“Of Blood and Love: Growing Up on Federal Hill” by Carmine Sarracino An Excerpt: "Sunday Mornings"

They came with little brown cardboard boxes tied with string. Inside were spiradelli, (which we called shfoolyadel), filo dough pastries with fine spiraled ridges in a semi-circle, with a yellow cream center, sprinkled with powdered sugar. And guanti, literally “gloves,” fried twists of dough, thin and crispy, also topped with powdered sugar. Eclairs. Brownies. Doughnuts.

On the stove, a big pot simmered and bubbled with Mama’s tomato sauce, which we called “gravy.” (And we rarely said “pasta.” It was “macaroni.”) “The gravy smells good. Can I have a taste, Anna?” and some Uncle or Aunt, or my cousin Frankie, would dunk a crust of Italian bread, followed by a long, “Mmmmm.” The cottage kitchen was noisy with talk, the clink and clack of cups, forks and plates, filled with savory aromas and cigarette smoke. Someone came in, someone went out, a hive of family and friends. Mama put on pot after pot of coffee. 

Frankie and I went up to the attic and put on our helmet – a WWII helmet liner for him, a Civil Defense helmet for me, with its white triangle inside a blue circle with “CD” in big red letters. Outdoors, this would be battle gear in our constant game of “War.” 

Indoors, on Sunday mornings, they became miners’ helmets. While the adults below talked and laughed, ate and sipped coffee, Frankie and I took up hammers and began to pound the walls of the attic’s three rooms, taking out big sections of plaster – you could see the different colors of horse hair mixed in with the plaster – and leaving only the skeletal lath boards. They wondered, down below, what the hell we were doing up there, but nobody ever climbed the steep, narrow steps to find out. In a few places, we even punched through the lath boards, making holes for us miners to crawl through. 

 Mama stored things on a few of the steps leading up to the attic – a Dutch oven, old pans, a broom, winter boots – but never went up there. Until one day she did. “Oh, manege la’ Merica! I don’t believe it! Look at this! Do you believe it? Look what those two did!” 

Our only hope at that point was that when we finally moved out, whenever that might be, it would be before our witch of a landlady, Carolina, could inspect the attic. Luckily, it turned out that way. And shortly after we moved out, the house caught fire from one of the kerosene stoves – sure enough – and burned to the ground. The family escaped. Many industrious rats, however, perished in that basement. 

Nonna lived on the second floor of the tenement house between ours and the street, so the Sunday morning traffic consisted of her sons and daughters, and sometimes their husbands and wives and kids, coming to visit her after mass. They stopped in our house as well. Some went to early masses, some to later, so there was a steady stream all morning long.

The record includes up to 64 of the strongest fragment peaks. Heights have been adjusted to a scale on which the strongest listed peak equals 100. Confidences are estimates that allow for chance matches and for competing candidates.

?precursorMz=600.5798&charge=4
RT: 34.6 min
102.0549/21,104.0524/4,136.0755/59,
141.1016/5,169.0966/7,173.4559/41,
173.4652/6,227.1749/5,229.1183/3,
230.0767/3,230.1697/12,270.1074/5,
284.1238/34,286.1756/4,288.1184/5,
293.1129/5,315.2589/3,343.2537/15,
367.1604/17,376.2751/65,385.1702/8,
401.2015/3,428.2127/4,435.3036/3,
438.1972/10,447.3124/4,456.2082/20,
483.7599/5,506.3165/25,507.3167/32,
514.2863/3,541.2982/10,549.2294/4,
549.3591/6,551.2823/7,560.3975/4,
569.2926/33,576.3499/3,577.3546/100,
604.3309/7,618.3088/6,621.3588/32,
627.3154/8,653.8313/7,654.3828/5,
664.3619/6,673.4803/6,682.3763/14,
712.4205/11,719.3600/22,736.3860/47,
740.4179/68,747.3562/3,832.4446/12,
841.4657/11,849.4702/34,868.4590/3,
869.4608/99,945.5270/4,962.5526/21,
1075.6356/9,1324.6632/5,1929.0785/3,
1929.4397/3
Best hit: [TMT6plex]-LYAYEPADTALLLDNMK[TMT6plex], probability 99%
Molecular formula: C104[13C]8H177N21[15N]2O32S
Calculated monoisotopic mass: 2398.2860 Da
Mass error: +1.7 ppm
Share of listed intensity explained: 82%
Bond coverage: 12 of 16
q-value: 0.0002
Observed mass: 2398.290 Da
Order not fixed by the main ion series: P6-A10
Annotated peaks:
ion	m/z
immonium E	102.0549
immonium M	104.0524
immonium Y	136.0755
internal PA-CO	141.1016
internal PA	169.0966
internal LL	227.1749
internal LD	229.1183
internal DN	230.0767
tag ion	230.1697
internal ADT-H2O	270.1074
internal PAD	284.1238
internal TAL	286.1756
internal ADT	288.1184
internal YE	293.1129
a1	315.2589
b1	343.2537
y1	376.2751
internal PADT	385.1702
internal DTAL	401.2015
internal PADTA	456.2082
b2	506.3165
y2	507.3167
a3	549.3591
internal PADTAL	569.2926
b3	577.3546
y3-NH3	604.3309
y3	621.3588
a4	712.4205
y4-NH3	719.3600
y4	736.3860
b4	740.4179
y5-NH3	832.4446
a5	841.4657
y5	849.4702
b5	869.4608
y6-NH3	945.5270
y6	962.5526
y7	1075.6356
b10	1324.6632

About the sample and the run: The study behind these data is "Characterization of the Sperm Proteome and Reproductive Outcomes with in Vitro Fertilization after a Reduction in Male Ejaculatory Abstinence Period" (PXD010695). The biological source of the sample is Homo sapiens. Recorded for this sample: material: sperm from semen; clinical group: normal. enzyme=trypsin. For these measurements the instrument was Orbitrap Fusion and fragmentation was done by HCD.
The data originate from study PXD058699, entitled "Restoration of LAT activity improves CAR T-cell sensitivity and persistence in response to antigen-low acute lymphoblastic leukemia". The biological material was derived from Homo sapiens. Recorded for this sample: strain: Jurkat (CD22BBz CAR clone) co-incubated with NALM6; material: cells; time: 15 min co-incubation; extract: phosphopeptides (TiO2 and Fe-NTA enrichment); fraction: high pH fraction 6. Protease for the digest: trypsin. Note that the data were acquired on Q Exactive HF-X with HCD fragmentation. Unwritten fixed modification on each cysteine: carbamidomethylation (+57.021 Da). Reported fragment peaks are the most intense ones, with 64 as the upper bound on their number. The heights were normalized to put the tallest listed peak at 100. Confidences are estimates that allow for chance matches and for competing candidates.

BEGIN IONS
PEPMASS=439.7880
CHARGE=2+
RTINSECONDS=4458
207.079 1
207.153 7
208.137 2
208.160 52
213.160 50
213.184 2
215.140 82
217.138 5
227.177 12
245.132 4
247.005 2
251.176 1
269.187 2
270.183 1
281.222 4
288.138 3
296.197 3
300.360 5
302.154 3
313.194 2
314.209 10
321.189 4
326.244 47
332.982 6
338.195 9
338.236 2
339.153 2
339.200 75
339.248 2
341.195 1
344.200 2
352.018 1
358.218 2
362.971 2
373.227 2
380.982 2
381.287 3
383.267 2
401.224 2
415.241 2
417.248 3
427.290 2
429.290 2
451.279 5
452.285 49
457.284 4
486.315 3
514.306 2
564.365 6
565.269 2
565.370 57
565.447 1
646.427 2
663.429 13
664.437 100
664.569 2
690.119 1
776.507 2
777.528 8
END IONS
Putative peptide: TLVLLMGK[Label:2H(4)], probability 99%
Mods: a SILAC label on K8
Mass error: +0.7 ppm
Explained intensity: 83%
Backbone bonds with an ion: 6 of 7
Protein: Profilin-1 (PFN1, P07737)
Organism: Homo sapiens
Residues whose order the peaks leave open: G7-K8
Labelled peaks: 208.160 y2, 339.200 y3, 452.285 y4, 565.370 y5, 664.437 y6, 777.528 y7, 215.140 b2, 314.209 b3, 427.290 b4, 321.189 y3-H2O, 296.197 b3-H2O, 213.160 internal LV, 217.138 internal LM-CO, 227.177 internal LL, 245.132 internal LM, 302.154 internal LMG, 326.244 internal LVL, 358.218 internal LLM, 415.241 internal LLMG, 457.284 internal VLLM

Mama was a gifted cook, so we often had guests for Sunday dinner, at about 1 p.m. Macaroni (perciatelli and ziti my favorites), sliced gravy meat with peas, and a tossed salad with oil and vinegar dressing. Along with plenty of crusty Italian bread, and sharp provolone cheese.   

Here is the recipe for the most exquisitely delicious pasta dish in the world! 


I have never seen it on a restaurant menu.  Maybe those who know it greedily keep it secret. But in my Nonna’s spirit of generosity I share it with you.

Begin in the morning, not later than 9. This is not a difficult or complex dish to cook, but it takes time. A lot of time. You will need a pound or a pound and a half of eye round beef. A pound or so of prosciutto. 10 medium onions, a couple more or less if they are big or small. A head of garlic. EVOO. One package – shh! – of Lipton’s onion soup mix. One pound of perciatelli. (Bucatini is an acceptable substitute.) The pasta is absolutely important: perciatelli or bucatini.  Period.  Parmesan Reggiano. 

Cover the bottom of a sauce pot with EVOO, a couple of cloves of garlic, chopped, and place the eye round in the pan over medium heat. Turn it so as to sear all sides. Chop all the onions. This is the most laborious part of the dish. The tears you shed here will turn to tears of joy when you sit to enjoy the Genoese. Add the chopped onions to the pot, cover, lower the heat to low, and go do something else for a couple of hours, checking in now and then to stir the onions as they cook down. After a couple of hours, with the onions beginning to cook down and brown, add the prosciutto, cut into cubes about a half inch square. Go do something else for another couple of hours, checking in from time to time to stir. After about 5 hours of cooking, remove the eye round and set it aside to cool. Now add the secret ingredient, the package of dry Lipton’s onion soup mix. True story: my mother kept this ingredient secret – the addition of which I believe my Nonna pioneered – all her life. I mean: Lipton’s soup mix??! You gotta be kidding!!! Near the end of my mother’s life, she told my sister, so that the perfection of Genoese would not be lost. Let everything cook down for another hour, or even two hours. 

You should not need to add salt, but taste to be sure. A few grinds of black pepper. 

Slice the eye round, which should be cool now, across the grain, and lay the slices around the outside of a round platter.  Inside the circle, add canned peas. Ladle some sauce over the beef and peas just before you serve.

Cook the perciatelli, drain, and place in a large platter. Cover generously with the sauce, and top with grated Parmesan Reggiano. 

Prepare for the most extraordinarily delicious meal you have ever enjoyed.  Pour a robust Burgundy. Or a dago red, like Cribari. 

Salud! Per cento anni!